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Mrs. Lander went to a hotel in New York where she had been in the habit of staying with her husband, on their way South or North. The clerk knew her, and shook hands with her across the register, and said she could have her old rooms if she wanted them; the bell-boy who took up their hand-baggage recalled himself to her; the elevator-boy welcomed her with a smile of remembrance.
Since she was already up, from coming off the sleeping-car, she had no excuse for not going to breakfast like other people; and she went with Clementina to the dining-room, where the head-waiter, who found them places, spoke with an outlandish accent, and the waiter who served them had a parlance that seemed superficially English, but was inwardly something else; there was even a touch in the cooking of the familiar dishes, that needed translation for the girl's inexperienced palate. She was finding a refuge in the strangeness of everything, when she was startled by the sound of a familiar voice calling, "Clementina Claxon! Well, I was sure all along it was you, and I determined I wouldn't stand it another minute. Why, child, how you have changed! Why, I declare you are quite a woman! When did you come? How pretty you are!" Mrs. Milray took Clementina in her arms and kissed her in proof of her admiration before the whole breakfast room. She was very nice to Mrs. Lander, too, who, when Clementina introduced them, made haste to say that Clementina was there on a visit with her. Mrs. Milray answered that she envied her such a visitor as Miss Claxon, and protested that she should steal her away for a visit to herself, if Mr. Milray was not so much in love with her that it made her jealous. "Mr. Milray has to have his breakfast in his room," she explained to Clementina. "He's not been so well, since he lost his mother. Yes," she said, with decorous solemnity, "I'm still in mourning for her," and Clementina saw that she was in a tempered black. "She died last year, and now I'm taking Mr. Milray abroad to see if it won't cheer him up a little. Are you going South for the winter?" she inquired, politely, of Mrs. Lander. "I wish I was going," she said, when Mrs. Lander guessed they should go, later on. "Well, you must come in and see me all you can, Clementina; and I shall have the pleasure of calling upon you," she added to Mrs. Lander with state that was lost in the soubrette-like volatility of her flight from them the next moment. "Goodness, I forgot all about Mr. Milray's breakfast!" She ran back to the table she had left on the other side of the room.
"Who is that, Clementina?" asked Mrs. Lander, on their way to their rooms. Clementina explained as well as she could, and Mrs. Lander summed up her feeling in the verdict, "Well, she's a lady, if ever I saw a lady; and you don't see many of 'em, nowadays."
The girl remembered how Mrs. Milray had once before seemed very fond of her, and had afterwards forgotten the pretty promises and professions she had made her. But she went with Mrs. Lander to see her, and she saw Mr. Milray, too, for a little while. He seemed glad of their meeting, but still depressed by the bereavement which Mrs. Milray supported almost with gayety. When he left them she explained that he was a good deal away from her, with his family, as she approved of his being, though she had apparently no wish to join him in all the steps of the reconciliation which the mother's death had brought about among them. Sometimes his sisters came to the hotel to see her, but she amused herself perfectly without them, and she gave much more of her leisure to Clementina and Mrs. Lander.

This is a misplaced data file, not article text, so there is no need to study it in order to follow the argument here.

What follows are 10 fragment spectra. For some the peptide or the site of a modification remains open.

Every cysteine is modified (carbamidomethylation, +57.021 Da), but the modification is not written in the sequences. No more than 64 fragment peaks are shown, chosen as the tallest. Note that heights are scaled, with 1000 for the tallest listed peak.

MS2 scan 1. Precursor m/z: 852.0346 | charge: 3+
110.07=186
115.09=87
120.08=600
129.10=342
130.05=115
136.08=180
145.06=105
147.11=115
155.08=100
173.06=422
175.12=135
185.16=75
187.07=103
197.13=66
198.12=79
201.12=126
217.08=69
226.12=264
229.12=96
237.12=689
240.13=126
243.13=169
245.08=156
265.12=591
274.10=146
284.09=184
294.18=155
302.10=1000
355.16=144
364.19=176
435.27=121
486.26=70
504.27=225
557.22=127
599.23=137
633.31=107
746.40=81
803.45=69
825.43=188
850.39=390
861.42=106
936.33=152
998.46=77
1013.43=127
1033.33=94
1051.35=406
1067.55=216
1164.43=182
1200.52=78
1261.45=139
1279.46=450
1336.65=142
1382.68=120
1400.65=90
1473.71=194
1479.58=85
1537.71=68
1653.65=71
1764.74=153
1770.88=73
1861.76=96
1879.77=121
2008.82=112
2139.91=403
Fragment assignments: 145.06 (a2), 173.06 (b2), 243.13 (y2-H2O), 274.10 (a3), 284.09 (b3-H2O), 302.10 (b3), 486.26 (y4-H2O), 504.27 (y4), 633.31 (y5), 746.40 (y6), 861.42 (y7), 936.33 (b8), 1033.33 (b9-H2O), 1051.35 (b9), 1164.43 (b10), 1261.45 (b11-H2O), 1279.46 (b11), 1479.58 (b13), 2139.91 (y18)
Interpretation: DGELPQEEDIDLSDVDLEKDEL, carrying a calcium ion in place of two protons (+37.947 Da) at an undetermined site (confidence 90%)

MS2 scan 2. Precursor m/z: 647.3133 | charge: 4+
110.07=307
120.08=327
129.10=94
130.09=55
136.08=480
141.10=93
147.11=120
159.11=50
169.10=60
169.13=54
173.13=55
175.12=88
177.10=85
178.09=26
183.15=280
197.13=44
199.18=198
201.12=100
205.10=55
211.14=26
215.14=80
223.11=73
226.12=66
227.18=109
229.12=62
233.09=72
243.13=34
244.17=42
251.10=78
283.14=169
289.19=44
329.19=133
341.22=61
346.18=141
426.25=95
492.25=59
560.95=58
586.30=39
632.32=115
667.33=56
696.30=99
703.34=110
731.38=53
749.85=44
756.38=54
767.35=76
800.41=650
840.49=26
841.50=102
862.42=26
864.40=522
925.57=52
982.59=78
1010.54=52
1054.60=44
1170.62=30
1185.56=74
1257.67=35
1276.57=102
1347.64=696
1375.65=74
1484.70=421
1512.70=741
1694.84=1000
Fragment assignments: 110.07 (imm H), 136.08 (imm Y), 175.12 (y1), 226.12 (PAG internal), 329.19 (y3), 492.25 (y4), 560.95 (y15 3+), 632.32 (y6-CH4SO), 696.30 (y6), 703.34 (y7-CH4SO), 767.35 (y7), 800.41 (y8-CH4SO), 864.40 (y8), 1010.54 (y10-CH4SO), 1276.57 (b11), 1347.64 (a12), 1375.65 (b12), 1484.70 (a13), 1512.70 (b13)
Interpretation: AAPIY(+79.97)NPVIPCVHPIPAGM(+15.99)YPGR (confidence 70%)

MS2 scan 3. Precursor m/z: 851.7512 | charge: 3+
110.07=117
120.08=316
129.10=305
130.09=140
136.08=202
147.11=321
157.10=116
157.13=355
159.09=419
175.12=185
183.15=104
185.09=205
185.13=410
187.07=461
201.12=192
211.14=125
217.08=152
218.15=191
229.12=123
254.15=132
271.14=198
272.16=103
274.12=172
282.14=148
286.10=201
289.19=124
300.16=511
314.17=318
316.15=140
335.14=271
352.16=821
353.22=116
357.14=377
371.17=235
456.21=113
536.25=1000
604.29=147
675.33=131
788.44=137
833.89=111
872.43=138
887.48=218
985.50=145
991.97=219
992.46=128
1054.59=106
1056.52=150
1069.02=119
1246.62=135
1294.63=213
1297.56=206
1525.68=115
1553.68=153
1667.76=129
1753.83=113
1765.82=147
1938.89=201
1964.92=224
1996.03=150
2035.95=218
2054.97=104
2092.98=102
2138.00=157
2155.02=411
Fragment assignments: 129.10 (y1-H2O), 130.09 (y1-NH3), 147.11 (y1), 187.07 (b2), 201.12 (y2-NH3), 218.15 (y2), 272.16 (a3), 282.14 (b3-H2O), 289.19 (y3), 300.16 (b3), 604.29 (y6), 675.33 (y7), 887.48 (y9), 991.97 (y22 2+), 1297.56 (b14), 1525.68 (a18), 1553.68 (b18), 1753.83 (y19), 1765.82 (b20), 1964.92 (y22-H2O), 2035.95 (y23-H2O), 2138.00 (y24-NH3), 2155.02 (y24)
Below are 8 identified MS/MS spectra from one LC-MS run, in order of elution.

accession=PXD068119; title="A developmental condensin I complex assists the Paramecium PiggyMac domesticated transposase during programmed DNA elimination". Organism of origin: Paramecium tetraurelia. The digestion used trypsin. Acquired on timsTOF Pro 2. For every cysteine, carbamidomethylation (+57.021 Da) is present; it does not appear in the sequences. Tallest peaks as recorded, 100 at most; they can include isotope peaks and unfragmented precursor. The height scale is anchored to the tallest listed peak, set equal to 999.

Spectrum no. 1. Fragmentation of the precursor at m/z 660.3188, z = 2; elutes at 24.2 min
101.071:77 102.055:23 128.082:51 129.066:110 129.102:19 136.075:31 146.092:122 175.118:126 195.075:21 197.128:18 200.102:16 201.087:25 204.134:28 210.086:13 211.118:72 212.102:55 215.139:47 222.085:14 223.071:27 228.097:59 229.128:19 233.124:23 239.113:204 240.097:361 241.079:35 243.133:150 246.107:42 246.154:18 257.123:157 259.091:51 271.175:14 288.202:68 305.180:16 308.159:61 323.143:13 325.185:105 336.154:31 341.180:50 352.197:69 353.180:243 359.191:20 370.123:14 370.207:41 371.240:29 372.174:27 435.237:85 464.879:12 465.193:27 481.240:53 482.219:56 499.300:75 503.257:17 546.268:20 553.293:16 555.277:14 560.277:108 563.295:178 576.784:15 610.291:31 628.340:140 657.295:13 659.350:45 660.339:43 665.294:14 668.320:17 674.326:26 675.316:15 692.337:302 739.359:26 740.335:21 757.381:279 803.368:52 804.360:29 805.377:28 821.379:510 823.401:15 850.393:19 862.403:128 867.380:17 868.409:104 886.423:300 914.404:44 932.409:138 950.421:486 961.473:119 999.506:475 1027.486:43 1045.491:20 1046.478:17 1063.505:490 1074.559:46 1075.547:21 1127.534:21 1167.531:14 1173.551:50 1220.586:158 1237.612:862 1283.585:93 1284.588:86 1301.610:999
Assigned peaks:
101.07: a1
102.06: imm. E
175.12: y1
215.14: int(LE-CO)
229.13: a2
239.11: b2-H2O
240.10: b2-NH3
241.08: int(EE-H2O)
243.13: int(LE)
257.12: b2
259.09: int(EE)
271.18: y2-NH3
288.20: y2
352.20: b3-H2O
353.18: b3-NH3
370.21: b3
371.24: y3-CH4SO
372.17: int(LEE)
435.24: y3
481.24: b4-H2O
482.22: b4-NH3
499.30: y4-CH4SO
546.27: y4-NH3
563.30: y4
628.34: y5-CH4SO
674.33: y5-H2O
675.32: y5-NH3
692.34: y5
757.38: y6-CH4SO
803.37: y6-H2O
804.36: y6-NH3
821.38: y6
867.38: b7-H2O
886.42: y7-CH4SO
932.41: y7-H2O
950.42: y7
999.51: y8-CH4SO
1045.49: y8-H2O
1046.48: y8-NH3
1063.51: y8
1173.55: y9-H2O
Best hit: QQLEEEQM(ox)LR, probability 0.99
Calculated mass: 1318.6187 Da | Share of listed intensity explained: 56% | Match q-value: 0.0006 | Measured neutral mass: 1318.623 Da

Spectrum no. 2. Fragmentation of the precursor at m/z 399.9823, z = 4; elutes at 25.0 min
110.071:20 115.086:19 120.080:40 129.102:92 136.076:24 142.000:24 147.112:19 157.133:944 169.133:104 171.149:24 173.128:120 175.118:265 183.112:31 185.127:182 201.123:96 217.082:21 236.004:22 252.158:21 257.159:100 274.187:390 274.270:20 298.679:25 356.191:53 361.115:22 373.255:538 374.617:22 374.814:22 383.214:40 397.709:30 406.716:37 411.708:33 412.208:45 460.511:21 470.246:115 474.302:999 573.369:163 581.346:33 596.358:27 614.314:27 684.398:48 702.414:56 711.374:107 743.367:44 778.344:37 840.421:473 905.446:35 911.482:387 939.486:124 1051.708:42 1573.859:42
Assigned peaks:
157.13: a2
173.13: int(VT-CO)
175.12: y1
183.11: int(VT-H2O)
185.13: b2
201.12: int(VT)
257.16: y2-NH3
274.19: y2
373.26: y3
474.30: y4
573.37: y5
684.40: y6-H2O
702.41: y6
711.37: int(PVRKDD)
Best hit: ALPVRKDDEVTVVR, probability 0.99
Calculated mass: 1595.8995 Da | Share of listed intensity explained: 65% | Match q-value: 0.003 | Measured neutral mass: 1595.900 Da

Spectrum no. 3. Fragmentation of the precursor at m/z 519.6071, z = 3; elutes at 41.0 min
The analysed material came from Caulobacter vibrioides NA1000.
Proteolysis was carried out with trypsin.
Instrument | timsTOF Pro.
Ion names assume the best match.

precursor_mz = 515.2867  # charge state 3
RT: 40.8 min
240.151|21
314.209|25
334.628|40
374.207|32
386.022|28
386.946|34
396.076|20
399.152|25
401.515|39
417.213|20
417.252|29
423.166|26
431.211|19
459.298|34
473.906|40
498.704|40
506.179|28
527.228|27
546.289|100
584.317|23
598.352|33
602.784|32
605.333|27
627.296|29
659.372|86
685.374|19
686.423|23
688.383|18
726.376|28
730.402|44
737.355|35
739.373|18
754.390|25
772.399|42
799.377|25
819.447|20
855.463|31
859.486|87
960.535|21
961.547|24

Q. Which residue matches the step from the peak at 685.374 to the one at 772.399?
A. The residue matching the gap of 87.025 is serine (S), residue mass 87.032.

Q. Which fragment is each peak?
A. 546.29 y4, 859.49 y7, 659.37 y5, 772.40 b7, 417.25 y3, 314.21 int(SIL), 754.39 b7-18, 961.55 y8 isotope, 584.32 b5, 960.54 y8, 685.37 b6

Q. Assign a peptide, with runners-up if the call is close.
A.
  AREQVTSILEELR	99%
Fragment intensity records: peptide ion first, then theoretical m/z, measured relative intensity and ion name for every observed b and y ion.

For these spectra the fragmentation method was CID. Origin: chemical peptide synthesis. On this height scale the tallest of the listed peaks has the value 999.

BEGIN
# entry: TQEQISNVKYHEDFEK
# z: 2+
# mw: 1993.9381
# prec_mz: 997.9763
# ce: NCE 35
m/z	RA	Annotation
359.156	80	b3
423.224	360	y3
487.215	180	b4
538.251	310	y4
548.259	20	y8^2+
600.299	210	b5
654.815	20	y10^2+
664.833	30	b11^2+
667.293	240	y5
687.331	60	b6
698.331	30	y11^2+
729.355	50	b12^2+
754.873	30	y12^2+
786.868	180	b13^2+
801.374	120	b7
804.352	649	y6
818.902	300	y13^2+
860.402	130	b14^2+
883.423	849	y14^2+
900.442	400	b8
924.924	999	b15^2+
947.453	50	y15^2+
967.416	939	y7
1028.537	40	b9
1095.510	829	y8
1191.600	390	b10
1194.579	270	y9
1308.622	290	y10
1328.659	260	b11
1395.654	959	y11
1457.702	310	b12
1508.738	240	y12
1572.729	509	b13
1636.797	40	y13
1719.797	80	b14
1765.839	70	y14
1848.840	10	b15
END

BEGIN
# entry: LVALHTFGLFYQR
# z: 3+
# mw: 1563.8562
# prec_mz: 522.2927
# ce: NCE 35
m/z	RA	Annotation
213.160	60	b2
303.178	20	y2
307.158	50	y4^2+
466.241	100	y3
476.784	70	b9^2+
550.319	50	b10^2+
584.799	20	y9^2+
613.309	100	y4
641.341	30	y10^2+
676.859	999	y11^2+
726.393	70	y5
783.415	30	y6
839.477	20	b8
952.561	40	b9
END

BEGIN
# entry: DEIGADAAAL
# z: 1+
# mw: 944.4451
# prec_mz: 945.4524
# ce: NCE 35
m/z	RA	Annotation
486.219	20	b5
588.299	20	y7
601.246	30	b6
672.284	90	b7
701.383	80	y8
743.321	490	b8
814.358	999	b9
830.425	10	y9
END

She soon knew the whole history of the relation between them, and the first time that Clementina found her alone with Mrs. Lander she could have divined that Mrs. Lander had been telling her of the Fane affair, even if Mrs. Milray had not at once called out to her, "I know all about it; and I'll tell you what, Clementina, I'm going to take you over with me and marry you to an English Duke. Mrs. Lander and I have been planning it all out, and I'm going to send down to the steamer office, and engage your passage. It's all settled!"
When she was gone, Mrs. Lander asked, "What do you s'pose your folks would say to your goin' to Europe, anyway, Clementina?" as if the matter had been already debated between them.
Clementina hesitated. "I should want to be su'a, Mrs. Milray really wanted me to go ova with her."
"Why, didn't you hear her say so?" demanded Mrs. Lander.
"Yes," sighed Clementina. "Mrs. Lander, I think Mrs. Milray means what she says, at the time, but she is one that seems to forget."
"She thinks the wo'ld of you," Mrs. Lander urged.
"She was very nice to me that summer at Middlemount. I guess maybe she would like to have us go with her," the girl relented.
"I guess we'll wait and see," said Mrs. Lander. "I shouldn't want she should change her mind when it was too late, as you say." They were both silent for a time, and then Mrs. Lander resumed, "But I presume she ha'n't got the only steams that's crossin'. What should you say about goin' over on some otha steams? I been South a good many wintas, and I should feel kind of lonesome goin' round to the places where I been with Mr. Landa. I felt it since I been here in this hotel, some, and I can't seem to want to go ova the same ground again, well, not right away."